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In English, "okay" is pronounced /oʊˈkeɪ/ . When I hear a French saying that word, I can't hear neither the final /ɪ/ phonem, nor the /ʊ/ phonem. It seems to me /o'ke/ is said instead. Is that the most usual pronunciation?

  • It's frustrating to have a question downvoted without reason. – Alan Evangelista Apr 5 at 12:05
  • Not clear why, sometimes when there's a perceived implication that the language is lacking, that might rub some people the wrong way. I understand your frustration. – user19187 Apr 5 at 23:21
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You are right, the 1st syllable is pronounced either [o] or [ɔ], and the 2nd syllable is pronounced [e] or [ɛ] in French. Whether one is used or the other are simple regional and/or individual variations. You can hear some sound samples here.

If you use the English prononciation in a conversation in French, it will be understood, but will give away that you are a foreigner (or, if you are a native speaker, that you are a snob who wants to show off their English or American accent).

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  • "Snob" is a bit judgemental. I've known several people in my life who happened to have a very good accent for personal reasons like having lived in an English speaking countries for some years or simply English teachers. You're not alone though, this is unfortunately often considered as showing off... on the other hand speaking English with a French accent is also mocked so I'm not sure what people are supposed to do... – Laurent S. Apr 4 at 18:40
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    @LaurentS. This seems a bit off-topic and I don't quite understand your point. I assume that what you meant with "a very good accent" is "a strong English accent". If you're talking a language X with the accent of another language Y, I don't consider it "good". The ideal would be to speak French with a French accent and English with an English accent. – Alan Evangelista Apr 5 at 12:15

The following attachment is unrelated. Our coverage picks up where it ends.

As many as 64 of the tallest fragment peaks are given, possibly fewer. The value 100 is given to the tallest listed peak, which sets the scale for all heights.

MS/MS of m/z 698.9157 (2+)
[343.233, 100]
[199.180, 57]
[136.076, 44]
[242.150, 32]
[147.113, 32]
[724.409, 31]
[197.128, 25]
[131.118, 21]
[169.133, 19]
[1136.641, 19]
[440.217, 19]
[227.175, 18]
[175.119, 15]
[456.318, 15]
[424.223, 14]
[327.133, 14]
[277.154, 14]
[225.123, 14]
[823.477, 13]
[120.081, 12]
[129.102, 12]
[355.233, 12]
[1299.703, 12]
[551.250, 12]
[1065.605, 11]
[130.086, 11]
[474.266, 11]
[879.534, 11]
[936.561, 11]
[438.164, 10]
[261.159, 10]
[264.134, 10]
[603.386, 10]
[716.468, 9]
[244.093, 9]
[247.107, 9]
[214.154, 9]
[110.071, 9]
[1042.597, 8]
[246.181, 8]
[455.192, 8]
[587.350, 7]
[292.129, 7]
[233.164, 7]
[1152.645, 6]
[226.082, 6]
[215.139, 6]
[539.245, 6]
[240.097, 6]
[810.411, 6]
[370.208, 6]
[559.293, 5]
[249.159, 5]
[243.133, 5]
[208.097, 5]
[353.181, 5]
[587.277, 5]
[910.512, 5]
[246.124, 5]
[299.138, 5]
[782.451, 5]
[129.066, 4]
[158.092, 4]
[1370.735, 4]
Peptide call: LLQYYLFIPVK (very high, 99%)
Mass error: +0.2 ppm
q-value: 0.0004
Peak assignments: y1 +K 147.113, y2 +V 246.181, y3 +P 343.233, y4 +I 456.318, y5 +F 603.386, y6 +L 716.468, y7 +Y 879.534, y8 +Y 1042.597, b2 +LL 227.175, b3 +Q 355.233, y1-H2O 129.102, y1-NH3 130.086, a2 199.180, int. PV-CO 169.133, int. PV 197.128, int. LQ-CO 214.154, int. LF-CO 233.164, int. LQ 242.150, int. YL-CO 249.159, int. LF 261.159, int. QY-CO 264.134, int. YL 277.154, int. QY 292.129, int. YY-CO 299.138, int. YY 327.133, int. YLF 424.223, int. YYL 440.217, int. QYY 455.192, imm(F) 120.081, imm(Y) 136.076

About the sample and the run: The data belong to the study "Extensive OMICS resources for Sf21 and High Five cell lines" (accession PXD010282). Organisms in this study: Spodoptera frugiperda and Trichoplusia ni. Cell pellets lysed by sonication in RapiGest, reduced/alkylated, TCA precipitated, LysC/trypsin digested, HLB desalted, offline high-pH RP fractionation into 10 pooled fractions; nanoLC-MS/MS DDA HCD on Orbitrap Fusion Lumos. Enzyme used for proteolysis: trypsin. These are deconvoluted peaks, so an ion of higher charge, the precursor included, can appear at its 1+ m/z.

• @AlanEvangelista Having a “good accent” when pronouncing obviously foreign (and not entirely assimilated) loan words and names generally means pronouncing them according to their original language, imo. In the context of an English discussion, an anglophone pronounces “déjà vu” poorly if she uses the pronunciation given for the English Wiktionary entry, and well if she pronounces it as it should be in French. – Maroon Apr 5 at 18:49
  • @Maroon But would the native English speaker recognize nonchalant without putting emphasis on the T or do you consider that fully assimilated. That just came to mind after listening to Cuomo's brother on CNN, seems that word is trending. But then again, I think I heard it too in a song by Sinatra. I mean how long should it take before OK gets assimilated into French, it's been in use for a century now. Also, consider smartphone, in France they might pronounce the ending like fun, (and the ar is different but I can't do IPA) yet there is no way I would ever use that because I reject it. – user19187 Apr 5 at 23:09
  • @Maroon Also, coming back to O.K., after listening to both En and Fr prononciation I can find no real difference but length. I speculate the perceived difference comes from a different setup in the first syllable. The difference is imho highly overstated, most likely ear of the beholder type of thing. Then again, sound is not my forte. – user19187 Apr 5 at 23:19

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